Intelligence: Early Warning Signs of Conflict
By Jason Hines on November 9, 2009
“In a way, it has become a holy grail to come up with ways to identify potential conflict before it actually erupts. Based on similar efforts to predict natural disasters and crop yields, for example, many have attempted to construct models for conflict early warning.”
– Eric Brahm, CRInfo
Based on this research publications compiled by CRInfo – The Conflict Resolution Information Source, these areas stand out as those worth monitoring for potential early warning signals to conflict:
- sudden demographic changes and population displacement;
- rising unemployment rates;
- economic shocks or financial crises;
- destruction or desecration of religious sites;
- discrimination or legislation favoring one group over another;
- government “clamp-downs”;
- destabilizing referenda or elections;
- a rise in “societal” intolerance and prejudice;
- an increase in numbers of demonstrations or rallies;
- foreign intervention;
- an influx of refugees
- drought and famine
Currently a tremendous amount of research and attention is being dedicated to the last bullet: drought and famine. Even the CIA has opened a Center On Climate Change to asses the “national security impact of phenomena such as desertification, rising sea levels, population shifts, and heightened competition for natural resources.” Simply put, there is significant and mounting evidence that climate change impacts nation state stability and is a contributing factor to conflict throughout the world. It seems rational that droughts will lead to crop shortages, which in turn lead to famine, which then contributes to instability of nation states and potentially conflict.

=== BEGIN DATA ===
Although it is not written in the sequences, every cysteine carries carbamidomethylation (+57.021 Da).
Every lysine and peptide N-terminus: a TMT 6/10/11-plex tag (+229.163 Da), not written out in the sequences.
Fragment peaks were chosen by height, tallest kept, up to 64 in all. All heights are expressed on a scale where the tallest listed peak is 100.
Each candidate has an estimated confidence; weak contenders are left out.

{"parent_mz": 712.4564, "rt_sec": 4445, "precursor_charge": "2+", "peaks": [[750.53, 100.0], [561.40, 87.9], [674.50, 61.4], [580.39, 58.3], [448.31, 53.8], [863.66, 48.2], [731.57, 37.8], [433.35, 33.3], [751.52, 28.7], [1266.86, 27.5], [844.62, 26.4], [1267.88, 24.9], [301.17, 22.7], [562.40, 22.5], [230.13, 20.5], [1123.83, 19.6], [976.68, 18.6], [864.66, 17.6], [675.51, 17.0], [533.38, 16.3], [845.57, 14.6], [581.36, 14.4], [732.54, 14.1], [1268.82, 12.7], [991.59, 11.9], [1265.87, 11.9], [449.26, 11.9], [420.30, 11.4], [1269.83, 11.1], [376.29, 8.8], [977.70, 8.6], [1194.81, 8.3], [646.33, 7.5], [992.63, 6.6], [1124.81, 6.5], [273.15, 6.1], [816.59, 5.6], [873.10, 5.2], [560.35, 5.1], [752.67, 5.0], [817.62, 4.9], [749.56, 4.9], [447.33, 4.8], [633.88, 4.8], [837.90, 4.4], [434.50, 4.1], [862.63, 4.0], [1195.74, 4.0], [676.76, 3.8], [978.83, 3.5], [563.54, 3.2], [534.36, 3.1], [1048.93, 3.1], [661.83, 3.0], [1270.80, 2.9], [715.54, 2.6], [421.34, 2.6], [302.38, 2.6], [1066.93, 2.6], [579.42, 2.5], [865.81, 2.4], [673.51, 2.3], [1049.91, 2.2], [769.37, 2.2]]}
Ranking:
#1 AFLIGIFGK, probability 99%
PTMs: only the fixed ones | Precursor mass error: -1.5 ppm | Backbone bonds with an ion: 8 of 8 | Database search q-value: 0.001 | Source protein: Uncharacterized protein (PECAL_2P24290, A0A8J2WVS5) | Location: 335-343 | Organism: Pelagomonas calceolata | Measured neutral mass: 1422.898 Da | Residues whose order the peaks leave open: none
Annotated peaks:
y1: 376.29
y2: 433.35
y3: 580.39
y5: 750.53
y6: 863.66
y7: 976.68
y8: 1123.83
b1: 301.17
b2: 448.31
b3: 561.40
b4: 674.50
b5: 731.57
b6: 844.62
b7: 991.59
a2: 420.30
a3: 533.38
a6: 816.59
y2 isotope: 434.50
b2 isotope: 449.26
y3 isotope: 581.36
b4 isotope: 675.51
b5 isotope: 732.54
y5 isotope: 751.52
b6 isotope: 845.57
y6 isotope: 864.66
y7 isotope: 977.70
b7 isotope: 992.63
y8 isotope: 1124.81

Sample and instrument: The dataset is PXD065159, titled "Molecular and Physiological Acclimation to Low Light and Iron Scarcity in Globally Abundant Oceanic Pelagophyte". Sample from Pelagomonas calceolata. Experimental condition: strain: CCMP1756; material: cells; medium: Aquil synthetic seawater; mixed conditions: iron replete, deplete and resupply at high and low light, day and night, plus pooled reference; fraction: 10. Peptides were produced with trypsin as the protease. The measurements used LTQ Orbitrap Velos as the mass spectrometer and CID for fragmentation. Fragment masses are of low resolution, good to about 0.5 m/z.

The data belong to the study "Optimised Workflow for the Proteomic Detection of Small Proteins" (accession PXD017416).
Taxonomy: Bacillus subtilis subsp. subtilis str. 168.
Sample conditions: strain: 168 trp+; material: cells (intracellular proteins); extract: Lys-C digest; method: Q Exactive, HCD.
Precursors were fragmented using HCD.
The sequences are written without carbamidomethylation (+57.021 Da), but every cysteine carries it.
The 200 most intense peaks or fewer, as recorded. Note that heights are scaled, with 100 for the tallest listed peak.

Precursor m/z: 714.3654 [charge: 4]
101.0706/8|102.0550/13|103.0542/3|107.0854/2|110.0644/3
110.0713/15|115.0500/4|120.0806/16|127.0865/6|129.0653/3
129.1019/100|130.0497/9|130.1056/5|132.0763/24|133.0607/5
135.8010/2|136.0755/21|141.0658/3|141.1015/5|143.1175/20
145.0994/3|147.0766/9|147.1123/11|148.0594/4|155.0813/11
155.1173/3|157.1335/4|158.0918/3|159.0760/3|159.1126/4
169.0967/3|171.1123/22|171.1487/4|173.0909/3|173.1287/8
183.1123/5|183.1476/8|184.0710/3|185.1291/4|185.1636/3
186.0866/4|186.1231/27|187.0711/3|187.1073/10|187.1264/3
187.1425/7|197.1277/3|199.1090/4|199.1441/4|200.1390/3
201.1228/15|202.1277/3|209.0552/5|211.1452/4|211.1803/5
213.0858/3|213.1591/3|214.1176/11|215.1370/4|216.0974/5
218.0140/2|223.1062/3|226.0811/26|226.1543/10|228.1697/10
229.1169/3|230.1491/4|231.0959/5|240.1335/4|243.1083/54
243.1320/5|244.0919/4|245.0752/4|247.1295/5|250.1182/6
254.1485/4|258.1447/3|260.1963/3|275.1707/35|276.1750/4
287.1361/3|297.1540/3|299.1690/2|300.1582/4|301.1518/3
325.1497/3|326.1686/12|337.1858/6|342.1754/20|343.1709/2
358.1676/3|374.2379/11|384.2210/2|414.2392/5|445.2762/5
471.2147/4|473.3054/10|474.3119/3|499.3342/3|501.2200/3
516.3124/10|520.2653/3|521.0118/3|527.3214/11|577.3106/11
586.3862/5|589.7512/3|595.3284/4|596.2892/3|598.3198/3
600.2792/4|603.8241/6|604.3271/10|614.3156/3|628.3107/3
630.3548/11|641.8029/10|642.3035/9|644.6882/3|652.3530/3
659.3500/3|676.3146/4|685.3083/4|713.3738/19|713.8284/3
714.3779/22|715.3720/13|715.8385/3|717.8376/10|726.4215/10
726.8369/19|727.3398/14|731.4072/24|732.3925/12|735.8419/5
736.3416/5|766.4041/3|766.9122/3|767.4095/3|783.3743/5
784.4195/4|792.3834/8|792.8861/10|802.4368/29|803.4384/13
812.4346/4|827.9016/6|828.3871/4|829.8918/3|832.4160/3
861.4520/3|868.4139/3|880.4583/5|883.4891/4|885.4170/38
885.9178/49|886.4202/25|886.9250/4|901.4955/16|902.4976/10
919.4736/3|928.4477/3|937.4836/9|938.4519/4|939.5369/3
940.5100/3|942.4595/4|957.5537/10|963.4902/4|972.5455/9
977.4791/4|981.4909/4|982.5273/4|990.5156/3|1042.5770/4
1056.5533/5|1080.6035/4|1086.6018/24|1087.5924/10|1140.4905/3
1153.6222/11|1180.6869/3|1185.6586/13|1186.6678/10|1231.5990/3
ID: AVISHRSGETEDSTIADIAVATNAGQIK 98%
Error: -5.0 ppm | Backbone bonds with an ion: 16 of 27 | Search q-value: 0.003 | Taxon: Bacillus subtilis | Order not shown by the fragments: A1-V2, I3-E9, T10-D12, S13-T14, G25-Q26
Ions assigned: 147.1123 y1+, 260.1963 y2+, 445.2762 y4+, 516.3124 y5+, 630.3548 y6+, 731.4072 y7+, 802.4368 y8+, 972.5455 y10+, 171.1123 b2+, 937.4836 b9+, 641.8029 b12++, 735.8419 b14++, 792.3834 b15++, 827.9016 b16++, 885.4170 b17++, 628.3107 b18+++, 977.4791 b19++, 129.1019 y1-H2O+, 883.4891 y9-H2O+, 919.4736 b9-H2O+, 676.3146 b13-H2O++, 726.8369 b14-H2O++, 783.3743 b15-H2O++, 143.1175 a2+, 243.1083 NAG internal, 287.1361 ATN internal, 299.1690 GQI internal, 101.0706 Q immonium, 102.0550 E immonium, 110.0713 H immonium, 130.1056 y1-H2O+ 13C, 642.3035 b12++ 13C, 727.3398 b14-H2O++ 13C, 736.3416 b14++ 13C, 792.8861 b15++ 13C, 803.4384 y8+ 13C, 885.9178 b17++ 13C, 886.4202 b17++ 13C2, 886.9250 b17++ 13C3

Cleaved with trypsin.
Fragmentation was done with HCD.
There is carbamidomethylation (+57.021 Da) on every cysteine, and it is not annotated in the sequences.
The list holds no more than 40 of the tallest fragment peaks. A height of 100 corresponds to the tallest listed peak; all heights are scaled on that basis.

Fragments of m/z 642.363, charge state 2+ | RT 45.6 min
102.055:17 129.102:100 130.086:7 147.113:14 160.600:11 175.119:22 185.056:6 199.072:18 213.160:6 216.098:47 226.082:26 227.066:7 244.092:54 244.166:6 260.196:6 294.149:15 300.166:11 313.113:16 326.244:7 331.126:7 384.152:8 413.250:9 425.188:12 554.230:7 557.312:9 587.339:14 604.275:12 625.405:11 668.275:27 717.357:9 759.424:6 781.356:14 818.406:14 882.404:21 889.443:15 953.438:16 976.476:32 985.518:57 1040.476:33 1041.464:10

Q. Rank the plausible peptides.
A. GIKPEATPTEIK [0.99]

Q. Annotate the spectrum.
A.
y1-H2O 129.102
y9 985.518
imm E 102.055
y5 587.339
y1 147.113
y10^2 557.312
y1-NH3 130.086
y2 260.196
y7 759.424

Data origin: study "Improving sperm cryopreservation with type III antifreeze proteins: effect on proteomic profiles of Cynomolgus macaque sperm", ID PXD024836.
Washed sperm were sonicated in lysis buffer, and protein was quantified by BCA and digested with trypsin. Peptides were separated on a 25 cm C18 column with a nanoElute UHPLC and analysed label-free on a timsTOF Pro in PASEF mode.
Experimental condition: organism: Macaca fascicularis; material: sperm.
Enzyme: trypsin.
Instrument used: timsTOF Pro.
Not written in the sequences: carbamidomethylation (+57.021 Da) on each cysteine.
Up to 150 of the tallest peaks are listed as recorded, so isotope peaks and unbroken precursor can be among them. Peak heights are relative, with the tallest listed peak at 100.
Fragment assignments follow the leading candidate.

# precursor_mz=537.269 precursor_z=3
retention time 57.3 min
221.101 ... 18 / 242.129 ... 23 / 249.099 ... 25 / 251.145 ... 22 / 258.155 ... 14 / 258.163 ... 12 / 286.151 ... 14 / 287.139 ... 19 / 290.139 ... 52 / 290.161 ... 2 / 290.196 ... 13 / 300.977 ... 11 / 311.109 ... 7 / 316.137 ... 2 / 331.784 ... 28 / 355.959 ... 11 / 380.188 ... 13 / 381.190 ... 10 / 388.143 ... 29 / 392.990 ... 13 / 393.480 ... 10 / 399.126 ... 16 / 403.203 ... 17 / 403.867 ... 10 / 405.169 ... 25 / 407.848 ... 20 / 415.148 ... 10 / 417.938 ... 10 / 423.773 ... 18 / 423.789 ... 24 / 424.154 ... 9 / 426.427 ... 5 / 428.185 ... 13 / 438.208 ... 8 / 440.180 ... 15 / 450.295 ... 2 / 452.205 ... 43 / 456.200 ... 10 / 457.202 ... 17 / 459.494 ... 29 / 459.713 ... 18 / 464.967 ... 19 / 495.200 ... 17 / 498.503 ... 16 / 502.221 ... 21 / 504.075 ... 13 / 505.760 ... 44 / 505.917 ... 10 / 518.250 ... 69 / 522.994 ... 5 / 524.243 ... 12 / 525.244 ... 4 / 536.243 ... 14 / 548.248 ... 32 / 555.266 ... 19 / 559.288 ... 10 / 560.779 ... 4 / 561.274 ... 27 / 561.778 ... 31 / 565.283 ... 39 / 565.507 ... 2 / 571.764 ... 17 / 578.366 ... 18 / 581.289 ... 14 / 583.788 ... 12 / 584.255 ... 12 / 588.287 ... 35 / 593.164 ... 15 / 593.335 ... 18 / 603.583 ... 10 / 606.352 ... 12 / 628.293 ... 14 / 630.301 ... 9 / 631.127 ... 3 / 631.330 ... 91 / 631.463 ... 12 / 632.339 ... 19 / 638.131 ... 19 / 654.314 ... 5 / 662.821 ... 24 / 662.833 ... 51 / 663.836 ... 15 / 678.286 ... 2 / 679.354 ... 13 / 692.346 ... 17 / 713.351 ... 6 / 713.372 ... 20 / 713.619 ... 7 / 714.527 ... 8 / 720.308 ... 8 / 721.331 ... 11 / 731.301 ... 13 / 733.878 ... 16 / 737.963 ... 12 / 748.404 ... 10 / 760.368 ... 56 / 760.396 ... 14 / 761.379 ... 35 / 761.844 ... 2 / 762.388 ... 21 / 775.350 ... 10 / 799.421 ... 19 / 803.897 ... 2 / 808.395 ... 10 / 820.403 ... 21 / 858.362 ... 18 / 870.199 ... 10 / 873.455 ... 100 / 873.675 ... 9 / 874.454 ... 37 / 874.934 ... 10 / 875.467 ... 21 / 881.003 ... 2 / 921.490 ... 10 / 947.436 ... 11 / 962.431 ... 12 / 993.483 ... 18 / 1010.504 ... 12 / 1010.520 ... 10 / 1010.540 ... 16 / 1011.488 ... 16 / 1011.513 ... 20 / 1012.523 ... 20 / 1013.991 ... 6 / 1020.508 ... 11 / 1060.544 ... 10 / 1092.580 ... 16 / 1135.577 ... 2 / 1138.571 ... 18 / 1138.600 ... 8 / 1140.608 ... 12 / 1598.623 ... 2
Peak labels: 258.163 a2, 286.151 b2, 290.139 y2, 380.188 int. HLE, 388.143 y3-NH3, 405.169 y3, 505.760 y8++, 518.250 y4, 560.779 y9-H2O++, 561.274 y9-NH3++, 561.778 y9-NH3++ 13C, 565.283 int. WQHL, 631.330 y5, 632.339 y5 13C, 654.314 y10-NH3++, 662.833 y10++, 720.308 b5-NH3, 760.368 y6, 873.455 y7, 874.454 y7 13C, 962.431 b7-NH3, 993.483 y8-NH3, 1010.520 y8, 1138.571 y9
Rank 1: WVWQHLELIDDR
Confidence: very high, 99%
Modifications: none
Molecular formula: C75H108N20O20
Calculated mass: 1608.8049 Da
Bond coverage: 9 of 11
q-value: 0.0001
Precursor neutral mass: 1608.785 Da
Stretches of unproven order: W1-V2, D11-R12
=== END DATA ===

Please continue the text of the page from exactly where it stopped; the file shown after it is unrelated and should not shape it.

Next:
If we can spot these signals, or early warning signs with Recorded Future we can better prepare policy makers, humanitarian aid works, and national security intelligence officials.
Using our geo overlay we can see a high-level view of drought around the world. India clearly stands out as a hot spot (click the map to zoom in).
With the dynamic charting capability we can focus our analysis more narrowly on drought only in India. Based on this increase in activity it may make sense to focus more on India and look for early warning signs of decreased crop yields, food shortages, and famine.
We can also use this chart feature to get an overview of famine around the world.
Likewise we can explore events related to desertification – with for example an interesting hit on Nambia. We want to hear your ideas! Feel free to post your thoughts below.
We can use Recorded Future news analytics to monitor these topics, across the world or narrow to a specific region of interest.